Gary Carkin's ESL/EFL Drama Log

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Julie's Class -- Part Three -- Work on the Plays

For teaching English through drama, gender doesn't matter. Therefore, when necessary, women play men's roles and vice versa. Also, shorter roles can be extended after a careful reading of the play for character objectives and intentions. Both of these situations are to be found in Julie's class. Below, two women work on "Blind Date," a play of Julie's from Stage by Stage.

Carefully reading the text for understanding
The women will next discuss their characters with Julie

Julie listens to reading
The women are noting areas of movement


Having read through and decided on the areas that indicate movement, the women begin to rehearse the dialogue with the movement.


They try to retain and use their lines as they rehearse the movement.

They work with the script to work on intentions
The intentions lead to emotion that leads to expression

As they read through each time, the actors will better understand their characters' intentions and they will develop the thought patterns that support the intentions.The intentions lead to expression and action.


We find out that the "blind date" has just robbed her "blind date" blind.

The End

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Another group has chosen the Doug Case and Ken Wilson sketch, "The Bank." It is about a woman that can't keep track of her bank account and is, therefore, overdrawn. When the bank manager discusses her dilemma with her, a bank robber enters to help her solve it.

"Mrs. Moore, your account is overdrawn."


He tries harder
She strains to comprehend

The bank manager tries to make her understand
Mrs. Moore is unphased

The bank robber enters.

"Perhaps I need to be more emphatic," he thinks.

"Excuse me. I make $2000 a week!"

"I'm very busy at the moment."
"I'll be with you in a moment!"

"Oh, Really?"
The bank manager likes THAT idea.

The bank robber explains
He makes twice as much as he spends

"Well, just excuse me a moment, Mr. Steele,
and I'll get the necessary papers"

"Would you like to sit here?"

"Just a minute."
"I think something's gone wrong!"

"Ah, yes. Now, Mr.Steele -- "

To find out what went wrong, please take a look at the sketches of the English Teaching Theatre to be found in the book called, OFF-STAGE!
As one can see through the pictures above, physical expression goes hand in hand with dialogue and the one reinforces the other. The process is a melding of Total Physical Response, which supports kinesthetic memory, and Suggestopedia (or Desuggestopedia) which engages the right hemisphere of the brain invloving deep memory, feeling, and intuition to support learning.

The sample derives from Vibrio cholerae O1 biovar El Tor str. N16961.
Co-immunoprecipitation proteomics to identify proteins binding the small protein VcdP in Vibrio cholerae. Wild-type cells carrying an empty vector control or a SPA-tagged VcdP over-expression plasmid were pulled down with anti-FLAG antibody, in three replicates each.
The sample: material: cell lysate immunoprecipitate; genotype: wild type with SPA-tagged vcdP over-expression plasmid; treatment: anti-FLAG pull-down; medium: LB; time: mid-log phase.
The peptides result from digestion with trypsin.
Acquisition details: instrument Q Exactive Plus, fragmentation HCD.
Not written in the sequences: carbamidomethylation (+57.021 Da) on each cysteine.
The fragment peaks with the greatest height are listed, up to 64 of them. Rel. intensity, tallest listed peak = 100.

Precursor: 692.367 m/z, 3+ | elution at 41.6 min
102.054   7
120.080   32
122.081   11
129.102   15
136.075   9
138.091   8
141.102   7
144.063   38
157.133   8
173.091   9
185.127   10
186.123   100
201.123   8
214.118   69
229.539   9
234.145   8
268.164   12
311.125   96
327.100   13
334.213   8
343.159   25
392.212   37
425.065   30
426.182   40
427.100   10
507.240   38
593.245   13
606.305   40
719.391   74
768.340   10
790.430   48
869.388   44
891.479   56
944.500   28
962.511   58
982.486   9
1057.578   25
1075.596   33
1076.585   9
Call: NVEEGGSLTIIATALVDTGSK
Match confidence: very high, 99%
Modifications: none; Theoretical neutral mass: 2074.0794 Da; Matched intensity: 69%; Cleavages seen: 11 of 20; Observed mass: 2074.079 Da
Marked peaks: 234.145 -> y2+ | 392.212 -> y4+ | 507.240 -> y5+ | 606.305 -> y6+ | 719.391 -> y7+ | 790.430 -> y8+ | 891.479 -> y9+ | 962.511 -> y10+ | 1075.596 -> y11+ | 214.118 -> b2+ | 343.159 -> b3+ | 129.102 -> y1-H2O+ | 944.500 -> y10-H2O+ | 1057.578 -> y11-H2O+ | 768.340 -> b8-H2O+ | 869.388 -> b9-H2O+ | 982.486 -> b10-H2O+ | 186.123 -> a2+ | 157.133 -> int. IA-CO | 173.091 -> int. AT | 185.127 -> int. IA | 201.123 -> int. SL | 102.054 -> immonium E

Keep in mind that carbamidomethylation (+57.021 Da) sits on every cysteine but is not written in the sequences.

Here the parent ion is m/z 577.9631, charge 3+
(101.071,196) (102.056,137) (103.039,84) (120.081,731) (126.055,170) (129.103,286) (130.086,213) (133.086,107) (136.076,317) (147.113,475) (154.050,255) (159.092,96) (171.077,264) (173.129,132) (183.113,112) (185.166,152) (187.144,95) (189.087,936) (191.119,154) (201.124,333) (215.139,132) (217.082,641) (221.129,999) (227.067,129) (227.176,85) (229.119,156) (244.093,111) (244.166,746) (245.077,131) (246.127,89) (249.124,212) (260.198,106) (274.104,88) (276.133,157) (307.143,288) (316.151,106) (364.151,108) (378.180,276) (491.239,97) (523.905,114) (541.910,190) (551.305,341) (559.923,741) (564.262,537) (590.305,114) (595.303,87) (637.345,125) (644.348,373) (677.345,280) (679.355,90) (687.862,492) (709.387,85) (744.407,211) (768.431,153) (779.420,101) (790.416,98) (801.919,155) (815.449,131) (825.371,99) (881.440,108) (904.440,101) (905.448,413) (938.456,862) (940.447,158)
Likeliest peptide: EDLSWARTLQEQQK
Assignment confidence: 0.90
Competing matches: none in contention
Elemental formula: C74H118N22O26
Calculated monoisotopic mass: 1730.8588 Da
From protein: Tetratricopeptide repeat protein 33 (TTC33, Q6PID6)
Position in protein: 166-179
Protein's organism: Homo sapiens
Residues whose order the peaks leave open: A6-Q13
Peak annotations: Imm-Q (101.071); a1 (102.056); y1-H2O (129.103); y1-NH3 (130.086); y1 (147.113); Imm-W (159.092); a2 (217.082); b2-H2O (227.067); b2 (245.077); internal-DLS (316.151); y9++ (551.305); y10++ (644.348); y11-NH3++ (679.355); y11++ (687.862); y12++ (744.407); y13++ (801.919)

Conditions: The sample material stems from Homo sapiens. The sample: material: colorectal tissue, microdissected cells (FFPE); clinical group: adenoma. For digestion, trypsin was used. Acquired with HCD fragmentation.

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Meanwhile, Julie's third group is fininshing adding some more lines to their script to give one person a larger part. Here again, a female plays a male part.
They are working on "Giovanni's Cafe," another sketch from the English Teaching Theatre.



"Giovanni's Cafe" is about a couple, married for five years, who have finally found time for a holdiay in Rome. There, they run into an old flame of Geoffrey's, an old flame about whom Geoffrey's wife has never heard.
Until now!

"Just you, and me, and romantic Rome."

"Well, here we are in Rome."

As they contemplate the beauty of Rome, a girl comes up and asks if she can have a seat.

Teresa, the old flame, enters.

"You told me I was the first woman in your life."
"And I believed you."

The girl recognizes Geoffrey as her old boy friend and starts reminiscing about their time together on the slopes while he was a student. Geoffrey's wife, Dorothy, is stunned and by asking very penetrating questions, soon gets rid of the intruder.

"So, before you met her...
You were just an innocent boy!"

Suddenly, Giovanni, the waiter appears.
He is an old flame of Geoffreys's wife.

"And I've been so honest with you."

"Come with me, Dorothy."
"We've got so much to talk about."


"Dorothy. Dorothy!"

", me, Geoffry."

And, with cries for Dorothy fading in the background, Julie wraps up the class for this evening.
The assignment? "Please read the text a number of times -- and, as your character, write what you are thinking and feeling during each line and figure out how the line should be expressed."
With those instructions, the class ends.

Julie's approach is a fascinating one.
We have seen her maintain a focus on the physical event to integrate other language skills. Through the mime, students learn new terms that emerge from the miming. Through the study of character, vocabulary is evoked and students have a platform upon which discussion flows. Through improvisation in character, the students play with their new vocabulary as they hone their character traits. Amazon and Polar walks energize student bodies and imaginations, bringing them to an alert and sensitized state. In such a state, the students bring more discernment to their reading and relate the speech to the action, the action to the speech. The students are using the language rather than studying it. As they use it, vocabulary, grammar, and even culture become internalized. They become more than just their characters. They become their English-speaking selves.

Christine Parkhurst and the Massachusetts College of Pharmacy and Health Sciences